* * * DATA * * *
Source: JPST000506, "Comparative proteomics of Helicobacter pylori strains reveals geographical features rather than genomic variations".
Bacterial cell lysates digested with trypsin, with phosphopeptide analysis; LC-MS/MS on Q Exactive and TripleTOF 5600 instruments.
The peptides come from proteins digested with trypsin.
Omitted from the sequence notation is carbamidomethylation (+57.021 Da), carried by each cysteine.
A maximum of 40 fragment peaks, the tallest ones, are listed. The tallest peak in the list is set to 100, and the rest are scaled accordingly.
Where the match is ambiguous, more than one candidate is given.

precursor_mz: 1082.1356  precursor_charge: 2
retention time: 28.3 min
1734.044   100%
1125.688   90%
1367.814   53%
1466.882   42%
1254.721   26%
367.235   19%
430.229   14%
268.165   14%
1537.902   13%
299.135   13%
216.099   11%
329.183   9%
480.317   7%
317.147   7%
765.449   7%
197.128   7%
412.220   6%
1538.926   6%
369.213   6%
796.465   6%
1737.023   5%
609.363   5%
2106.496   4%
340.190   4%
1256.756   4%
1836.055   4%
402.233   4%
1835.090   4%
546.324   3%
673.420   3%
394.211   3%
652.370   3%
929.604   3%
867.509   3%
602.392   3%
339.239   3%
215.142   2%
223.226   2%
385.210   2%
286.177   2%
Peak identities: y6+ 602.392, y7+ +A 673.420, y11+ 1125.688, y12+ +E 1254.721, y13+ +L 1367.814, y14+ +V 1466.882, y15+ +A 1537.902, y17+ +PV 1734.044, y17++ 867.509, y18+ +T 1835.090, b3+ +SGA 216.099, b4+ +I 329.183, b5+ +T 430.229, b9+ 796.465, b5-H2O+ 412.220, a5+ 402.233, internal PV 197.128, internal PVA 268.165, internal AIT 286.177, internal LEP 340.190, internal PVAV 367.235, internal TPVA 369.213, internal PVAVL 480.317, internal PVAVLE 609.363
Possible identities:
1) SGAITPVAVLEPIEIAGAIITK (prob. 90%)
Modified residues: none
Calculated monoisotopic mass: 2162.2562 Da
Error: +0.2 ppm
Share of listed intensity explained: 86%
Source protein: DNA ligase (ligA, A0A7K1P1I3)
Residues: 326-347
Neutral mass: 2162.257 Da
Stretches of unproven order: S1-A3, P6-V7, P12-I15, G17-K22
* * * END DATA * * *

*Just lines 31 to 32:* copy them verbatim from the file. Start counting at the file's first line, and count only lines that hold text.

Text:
2106.496   4%
340.190   4%